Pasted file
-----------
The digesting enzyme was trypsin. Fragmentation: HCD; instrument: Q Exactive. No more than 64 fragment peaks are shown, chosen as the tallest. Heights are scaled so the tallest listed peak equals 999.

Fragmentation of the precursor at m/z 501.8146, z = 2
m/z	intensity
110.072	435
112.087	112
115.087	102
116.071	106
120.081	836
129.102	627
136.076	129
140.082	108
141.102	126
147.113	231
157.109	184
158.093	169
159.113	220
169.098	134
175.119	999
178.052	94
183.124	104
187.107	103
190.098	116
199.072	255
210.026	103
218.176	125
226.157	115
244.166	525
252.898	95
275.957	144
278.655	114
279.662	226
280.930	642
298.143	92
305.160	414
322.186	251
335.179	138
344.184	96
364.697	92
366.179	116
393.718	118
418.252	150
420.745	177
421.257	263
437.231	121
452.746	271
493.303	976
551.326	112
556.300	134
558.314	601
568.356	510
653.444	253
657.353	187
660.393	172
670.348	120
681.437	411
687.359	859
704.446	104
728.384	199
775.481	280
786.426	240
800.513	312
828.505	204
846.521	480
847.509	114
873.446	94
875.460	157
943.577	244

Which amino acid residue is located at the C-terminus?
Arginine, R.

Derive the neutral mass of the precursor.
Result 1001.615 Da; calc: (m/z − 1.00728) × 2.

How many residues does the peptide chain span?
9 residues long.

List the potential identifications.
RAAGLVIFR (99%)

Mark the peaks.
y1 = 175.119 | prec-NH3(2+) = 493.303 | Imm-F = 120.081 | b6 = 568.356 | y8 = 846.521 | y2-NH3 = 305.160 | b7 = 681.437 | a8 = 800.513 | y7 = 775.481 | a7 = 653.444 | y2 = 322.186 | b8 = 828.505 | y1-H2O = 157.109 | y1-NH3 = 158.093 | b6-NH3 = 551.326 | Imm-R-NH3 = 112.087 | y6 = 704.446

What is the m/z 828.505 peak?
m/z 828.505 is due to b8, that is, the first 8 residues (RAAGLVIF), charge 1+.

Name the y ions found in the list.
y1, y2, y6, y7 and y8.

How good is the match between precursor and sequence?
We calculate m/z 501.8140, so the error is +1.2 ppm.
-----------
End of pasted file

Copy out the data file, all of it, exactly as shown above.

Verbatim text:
The digesting enzyme was trypsin. Fragmentation: HCD; instrument: Q Exactive. No more than 64 fragment peaks are shown, chosen as the tallest. Heights are scaled so the tallest listed peak equals 999.

Fragmentation of the precursor at m/z 501.8146, z = 2
m/z	intensity
110.072	435
112.087	112
115.087	102
116.071	106
120.081	836
129.102	627
136.076	129
140.082	108
141.102	126
147.113	231
157.109	184
158.093	169
159.113	220
169.098	134
175.119	999
178.052	94
183.124	104
187.107	103
190.098	116
199.072	255
210.026	103
218.176	125
226.157	115
244.166	525
252.898	95
275.957	144
278.655	114
279.662	226
280.930	642
298.143	92
305.160	414
322.186	251
335.179	138
344.184	96
364.697	92
366.179	116
393.718	118
418.252	150
420.745	177
421.257	263
437.231	121
452.746	271
493.303	976
551.326	112
556.300	134
558.314	601
568.356	510
653.444	253
657.353	187
660.393	172
670.348	120
681.437	411
687.359	859
704.446	104
728.384	199
775.481	280
786.426	240
800.513	312
828.505	204
846.521	480
847.509	114
873.446	94
875.460	157
943.577	244

Which amino acid residue is located at the C-terminus?
Arginine, R.

Derive the neutral mass of the precursor.
Result 1001.615 Da; calc: (m/z − 1.00728) × 2.

How many residues does the peptide chain span?
9 residues long.

List the potential identifications.
RAAGLVIFR (99%)

Mark the peaks.
y1 = 175.119 | prec-NH3(2+) = 493.303 | Imm-F = 120.081 | b6 = 568.356 | y8 = 846.521 | y2-NH3 = 305.160 | b7 = 681.437 | a8 = 800.513 | y7 = 775.481 | a7 = 653.444 | y2 = 322.186 | b8 = 828.505 | y1-H2O = 157.109 | y1-NH3 = 158.093 | b6-NH3 = 551.326 | Imm-R-NH3 = 112.087 | y6 = 704.446

What is the m/z 828.505 peak?
m/z 828.505 is due to b8, that is, the first 8 residues (RAAGLVIF), charge 1+.

Name the y ions found in the list.
y1, y2, y6, y7 and y8.

How good is the match between precursor and sequence?
We calculate m/z 501.8140, so the error is +1.2 ppm.